I put away this disgusting dish of old fragments, and talk to you of my peas and clover. As to the latter article I have great encouragement from the friendly nature of our soil. I think I have had both the last and present year as good clover from common grounds which had brought several crops of wheat and corn without ever having been manured, as I ever saw in the lots around Philadelphia. I verily believe that a field of 34. acres sowed on wheat April was twelvemonth has given me a ton to the acre at it’s first cutting this spring. The stalks extended measured 3 1/2 feet long very commonly. Another field a year older, and which yielded as well the last year, has sensibly fallen off this year. My exhausted fields bring a clover not high enough for hay, but I hope to make seed from it. Such as these however I shall hereafter put into peas in the broadcast, proposing that one of my sowings of wheat shall be after two years of clover, and the other after 2. years of peas. I am trying the white boiling pea of Europe (the Albany pea) this year till I can get the hog pea of England which is the most productive of all. But the true winter vetch is what we want extremely. I have tried this year the Caroline drill. It is absolutely perfect. Nothing can be more simple, nor perform it’s office more perfectly for a single row. I shall try to make one to sow 4. rows at a time of wheat or peas at 12. I. distance. I have one of the Scotch threshing machines nearly finished. It is copied exactly from a model Mr. Pinckney sent me, only that I have put the whole works (except the horse wheel) into a single frame moveable from one field to another on the two axles of a waggon. It will be ready in time for the harvest which is coming on, which will give it a full trial. Our wheat and rye are generally fine, and the prices talked of bid fair to indemnify us for the poor crops of the two last years.
I take the liberty of putting under your cover a letter to the son of M. de la Fayette, not exactly knowing where to direct to him. With very affectionate compliments to Mrs. Washington I have the honor to be with great and sincere esteem and respect Dear Sir Your most obedt. & most humble servt
RC (DLC: Washington Papers); at foot of first page: “The President of the US.” PrC (DLC). Enclosure: TJ to George Washington du Motier de Lafayette, 19 June 1796.
With this letter, TJ initiated his last exchange with Washington (see Malone, Jefferson, description begins Dumas Malone, Jefferson and his Time, Boston, 1948–81, 6 vols. description ends iii, 269–71).
On 9 June 1796 the Philadelphia Aurora printed a letter by “Paulding,” one of 16 appearing between 24 May and 2 Sep. that sought to damage the president’s reputation by presenting evidence that the administration was following a vitriolic, anti-French policy. The article included a paper consisting of 13 questions on neutrality and the alliance with France that Washington confided to his Cabinet on 18 Apr. 1793, just prior to the publication of the Proclamation of Neutrality (see Washington to the Cabinet, 18 Apr. 1793, and the enclosed questions; and Cabinet Opinion on Washington’s Questions on Neutrality and the Alliance with France, [19 Apr. 1793]). See also James D. Tagg, “Benjamin Franklin Bache’s Attack on George Washington,” PMHB description begins Pennsylvania Magazine of History and Biography, 1877- description ends , c (1976), 216–18; and Stewart, Opposition Press, description begins Donald H. Stewart, The Opposition Press of the Federalist Period, Albany, 1969 description ends 229–30, 528, 735n.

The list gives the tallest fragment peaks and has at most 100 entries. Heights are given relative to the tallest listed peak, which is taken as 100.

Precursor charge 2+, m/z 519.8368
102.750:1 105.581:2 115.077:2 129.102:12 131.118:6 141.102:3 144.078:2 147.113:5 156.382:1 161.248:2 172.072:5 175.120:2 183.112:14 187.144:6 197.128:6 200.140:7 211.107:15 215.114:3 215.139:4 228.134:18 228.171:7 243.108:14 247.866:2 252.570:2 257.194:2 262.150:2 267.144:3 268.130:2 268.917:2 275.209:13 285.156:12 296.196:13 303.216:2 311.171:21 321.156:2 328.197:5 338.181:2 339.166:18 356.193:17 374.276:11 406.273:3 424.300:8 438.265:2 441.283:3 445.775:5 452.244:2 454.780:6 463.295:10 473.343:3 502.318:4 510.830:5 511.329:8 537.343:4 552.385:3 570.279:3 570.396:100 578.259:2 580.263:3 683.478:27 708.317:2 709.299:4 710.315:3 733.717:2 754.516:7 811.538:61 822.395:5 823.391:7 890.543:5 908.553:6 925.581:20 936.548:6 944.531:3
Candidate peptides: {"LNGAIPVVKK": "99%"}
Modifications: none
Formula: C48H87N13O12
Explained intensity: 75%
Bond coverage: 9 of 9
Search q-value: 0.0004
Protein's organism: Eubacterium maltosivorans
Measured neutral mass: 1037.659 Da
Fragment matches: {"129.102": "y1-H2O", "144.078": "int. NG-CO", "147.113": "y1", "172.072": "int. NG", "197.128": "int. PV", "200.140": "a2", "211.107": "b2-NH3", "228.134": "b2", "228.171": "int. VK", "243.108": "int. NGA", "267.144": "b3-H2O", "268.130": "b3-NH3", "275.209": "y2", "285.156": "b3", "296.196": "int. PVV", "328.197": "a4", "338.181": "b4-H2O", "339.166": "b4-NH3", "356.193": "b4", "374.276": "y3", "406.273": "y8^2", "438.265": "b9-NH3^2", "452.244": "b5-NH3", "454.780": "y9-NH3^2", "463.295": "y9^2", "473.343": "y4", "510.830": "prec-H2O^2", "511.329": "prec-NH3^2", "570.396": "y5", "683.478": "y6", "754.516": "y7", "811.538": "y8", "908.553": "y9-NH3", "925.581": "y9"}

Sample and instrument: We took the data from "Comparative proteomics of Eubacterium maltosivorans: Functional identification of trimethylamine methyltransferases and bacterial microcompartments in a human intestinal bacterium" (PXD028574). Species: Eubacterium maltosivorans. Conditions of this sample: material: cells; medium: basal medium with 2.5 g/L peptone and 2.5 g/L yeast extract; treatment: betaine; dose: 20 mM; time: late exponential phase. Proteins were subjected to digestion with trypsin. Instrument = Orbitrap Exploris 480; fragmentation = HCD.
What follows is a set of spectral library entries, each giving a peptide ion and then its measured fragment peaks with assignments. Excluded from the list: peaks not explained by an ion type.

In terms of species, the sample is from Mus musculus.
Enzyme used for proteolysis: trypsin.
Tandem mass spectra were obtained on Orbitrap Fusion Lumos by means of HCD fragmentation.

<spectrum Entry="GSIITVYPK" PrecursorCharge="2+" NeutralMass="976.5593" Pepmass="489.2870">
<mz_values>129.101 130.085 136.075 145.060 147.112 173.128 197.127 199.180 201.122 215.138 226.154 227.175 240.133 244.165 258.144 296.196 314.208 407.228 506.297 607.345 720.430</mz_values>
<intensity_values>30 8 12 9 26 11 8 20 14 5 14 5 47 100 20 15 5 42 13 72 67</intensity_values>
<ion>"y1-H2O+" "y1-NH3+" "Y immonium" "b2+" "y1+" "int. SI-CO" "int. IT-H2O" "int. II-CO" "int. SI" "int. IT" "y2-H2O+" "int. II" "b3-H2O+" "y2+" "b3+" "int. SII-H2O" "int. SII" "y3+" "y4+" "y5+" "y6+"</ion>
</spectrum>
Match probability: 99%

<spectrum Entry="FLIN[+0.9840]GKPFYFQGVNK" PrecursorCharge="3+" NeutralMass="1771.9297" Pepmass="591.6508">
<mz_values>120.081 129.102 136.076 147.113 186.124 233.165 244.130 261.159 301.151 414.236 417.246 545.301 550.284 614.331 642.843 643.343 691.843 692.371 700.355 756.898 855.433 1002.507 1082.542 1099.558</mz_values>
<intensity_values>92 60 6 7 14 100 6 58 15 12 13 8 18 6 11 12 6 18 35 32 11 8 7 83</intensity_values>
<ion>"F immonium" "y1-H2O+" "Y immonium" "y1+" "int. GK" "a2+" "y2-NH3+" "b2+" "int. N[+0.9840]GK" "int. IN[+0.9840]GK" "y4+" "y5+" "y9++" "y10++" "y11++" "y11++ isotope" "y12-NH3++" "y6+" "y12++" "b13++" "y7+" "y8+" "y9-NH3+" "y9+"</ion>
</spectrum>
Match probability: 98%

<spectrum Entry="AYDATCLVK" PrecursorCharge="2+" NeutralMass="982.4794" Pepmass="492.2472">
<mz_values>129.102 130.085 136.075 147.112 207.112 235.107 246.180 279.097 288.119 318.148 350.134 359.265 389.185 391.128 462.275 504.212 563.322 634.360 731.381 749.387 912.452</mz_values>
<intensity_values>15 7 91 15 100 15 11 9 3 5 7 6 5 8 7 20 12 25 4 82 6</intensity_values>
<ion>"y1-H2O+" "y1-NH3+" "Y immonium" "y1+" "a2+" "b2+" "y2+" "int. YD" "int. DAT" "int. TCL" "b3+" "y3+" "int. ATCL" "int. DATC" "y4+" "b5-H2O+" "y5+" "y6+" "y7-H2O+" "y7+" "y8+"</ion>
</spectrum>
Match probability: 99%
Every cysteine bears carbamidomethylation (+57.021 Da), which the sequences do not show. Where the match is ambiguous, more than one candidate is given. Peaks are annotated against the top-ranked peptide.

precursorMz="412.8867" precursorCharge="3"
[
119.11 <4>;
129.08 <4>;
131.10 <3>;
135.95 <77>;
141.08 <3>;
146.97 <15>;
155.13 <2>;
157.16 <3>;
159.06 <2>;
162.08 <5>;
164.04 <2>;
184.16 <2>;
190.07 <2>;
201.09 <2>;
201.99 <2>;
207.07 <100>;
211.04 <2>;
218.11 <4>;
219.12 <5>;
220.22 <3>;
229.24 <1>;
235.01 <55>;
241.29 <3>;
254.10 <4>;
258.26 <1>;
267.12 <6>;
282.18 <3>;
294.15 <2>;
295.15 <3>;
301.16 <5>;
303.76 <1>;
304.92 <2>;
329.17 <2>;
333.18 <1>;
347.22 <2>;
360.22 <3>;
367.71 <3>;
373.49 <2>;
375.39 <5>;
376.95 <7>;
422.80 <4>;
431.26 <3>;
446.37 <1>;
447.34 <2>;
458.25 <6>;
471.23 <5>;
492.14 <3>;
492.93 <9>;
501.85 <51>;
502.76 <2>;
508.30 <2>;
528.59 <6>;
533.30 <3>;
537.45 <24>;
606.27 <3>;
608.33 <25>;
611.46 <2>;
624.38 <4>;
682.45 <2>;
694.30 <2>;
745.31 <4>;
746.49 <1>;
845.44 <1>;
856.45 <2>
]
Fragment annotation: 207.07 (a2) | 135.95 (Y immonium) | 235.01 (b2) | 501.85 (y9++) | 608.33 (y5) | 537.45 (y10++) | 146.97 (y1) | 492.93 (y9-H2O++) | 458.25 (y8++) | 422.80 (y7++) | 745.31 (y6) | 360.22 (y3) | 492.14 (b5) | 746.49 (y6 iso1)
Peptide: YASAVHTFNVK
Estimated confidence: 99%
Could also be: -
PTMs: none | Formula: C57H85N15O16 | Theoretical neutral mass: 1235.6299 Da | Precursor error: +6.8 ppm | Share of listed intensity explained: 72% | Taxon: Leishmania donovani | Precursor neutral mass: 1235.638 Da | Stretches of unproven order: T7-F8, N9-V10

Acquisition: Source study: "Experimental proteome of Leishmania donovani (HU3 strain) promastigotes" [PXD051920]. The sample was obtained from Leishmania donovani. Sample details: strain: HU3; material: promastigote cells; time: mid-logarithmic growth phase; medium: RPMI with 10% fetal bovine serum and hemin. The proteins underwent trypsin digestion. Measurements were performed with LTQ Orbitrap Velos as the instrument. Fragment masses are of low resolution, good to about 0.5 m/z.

Person who possesses all my confidence: James Madison.
Except a single petition referred for my correction: TJ may have been recalling the petition that Madison addressed to the General Assembly of the Commonwealth of Virginia, 12 Oct. 1795, as part of the protest against the Jay Treaty. Madison began drafting the petition in early September, but he is thought to have revised it in early October, at approximately the same time he and Dolley Madison visited Monticello (Madison, Papers, description begins William T. Hutchinson, Robert A. Rutland, J. C. A. Stagg, and others, eds., The Papers of James Madison, Chicago and Charlottesville, 1962– , 26 vols. Sec. of State Ser., 4 vols. description ends xvi, xxvi, 66, 95–103). See also William Branch Giles to TJ, 29 Oct. 1795.
Henry Lee was almost certainly the intriguer … sifting the conversations of my table. Lee had earlier reported to Washington that a “very respectable gentleman” had informed him of a conversation he had recently had with TJ at Monticello, noting that when he enquired whether Washington was “governed by British influence as was reported by many,” TJ replied that there was no danger of Washington being biased as long as he was influenced by “wise advisers or advice which you at present had” (Lee to Washington, 17 Aug. 1794, in DLC: Washington Papers; Malone, Jefferson, description begins Dumas Malone, Jefferson and his Time, Boston, 1948–81, 6 vols. description ends iii, 269–71n).